Every contractor who does residential work knows about a home owner's three-day right to cancel. But what you may not know is how vicious this innocuous little form can be. Here's a short quiz to test your understanding. Answers are below.
Craftsman Book Company
If there's a load limit on construction contracts, Maryland must be getting close. The legislators in Annapolis require 21 distinct notices and disclosures in custom home building contracts. As a class, buyers of custom homes in Maryland must be among the best protected anywhere. Omitting any of these disclosures carries heavy consequences. More on that later.
The Texas Residential Construction Commission Act (TRCCA) has joined the Alamo as a memorable episode in Texas history. Like defenders of the Alamo, defenders of TRCCA went down swinging. But the result was about the same: A commendable effort that came up a little short.
Staying legal in the New York construction contracting business begins with licensing.
New York State licenses only asbestos contractors. But that doesn't make licensing a trivial issue in New York. Cities and counties in New York are free to require a license for any type of construction activity. And many municipal governments do exactly that. For example, New York City licenses home improvement contractors. The site is:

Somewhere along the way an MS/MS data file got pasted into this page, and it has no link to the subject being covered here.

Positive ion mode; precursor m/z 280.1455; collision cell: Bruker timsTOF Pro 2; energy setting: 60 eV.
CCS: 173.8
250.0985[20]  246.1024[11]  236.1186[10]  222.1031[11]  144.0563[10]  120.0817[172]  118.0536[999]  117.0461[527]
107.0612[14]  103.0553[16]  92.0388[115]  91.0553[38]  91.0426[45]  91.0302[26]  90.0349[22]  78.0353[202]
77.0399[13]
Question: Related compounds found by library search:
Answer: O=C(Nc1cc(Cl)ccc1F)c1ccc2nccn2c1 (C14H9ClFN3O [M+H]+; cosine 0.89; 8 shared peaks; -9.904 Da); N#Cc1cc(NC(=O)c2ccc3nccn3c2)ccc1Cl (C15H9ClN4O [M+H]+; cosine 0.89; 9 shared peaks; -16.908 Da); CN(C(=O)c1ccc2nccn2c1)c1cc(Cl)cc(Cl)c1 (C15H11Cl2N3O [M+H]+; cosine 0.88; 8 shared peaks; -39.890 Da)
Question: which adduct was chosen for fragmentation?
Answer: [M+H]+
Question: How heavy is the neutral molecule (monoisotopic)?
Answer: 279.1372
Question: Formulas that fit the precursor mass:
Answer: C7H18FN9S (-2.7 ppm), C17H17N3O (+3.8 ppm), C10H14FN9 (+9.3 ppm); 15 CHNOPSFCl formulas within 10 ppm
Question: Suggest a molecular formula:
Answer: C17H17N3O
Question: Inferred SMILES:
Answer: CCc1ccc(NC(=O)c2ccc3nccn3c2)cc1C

I'm asked occasionally to recommend a simple 2-page construction contract.
Where can I get a contract like that?
If you see one of these two-page wonders, you can be sure it's junk – at least in the State of Florida. The legislators in Tallahassee have seen to that. Every valid Florida construction contract will include several pages of notices and disclosures required by Florida law.
If you've been using a two-page contract for residential construction in Florida, here's a handy guide to what you're missing.
July 1, 2009 was a red letter day for residential contractors in Connecticut. The Nutmeg State adopted a protocol that eBay, Amazon, and others have used for years. These Web vendors make it easy for customers to know who they're dealing with. eBay calls it their "Feedback Profile." Click the link and you'll see ratings and comments about a particular vendor. Starting July 1, Connecticut requires about the same thing – but not on the Web. Connecticut wants a feedback link embedded in residential construction contracts.
Go browsing on the Web for construction contracts and you'll see braggadocio about some boilerplate contract being "legal in all 50 states."
Claims like this show up on Web sites run by savvy people with good credentials but who should know better. If you've skimmed over any of the earlier entries in this blog archive, you know how foolish it is to claim any construction contract is "legal in all 50 states."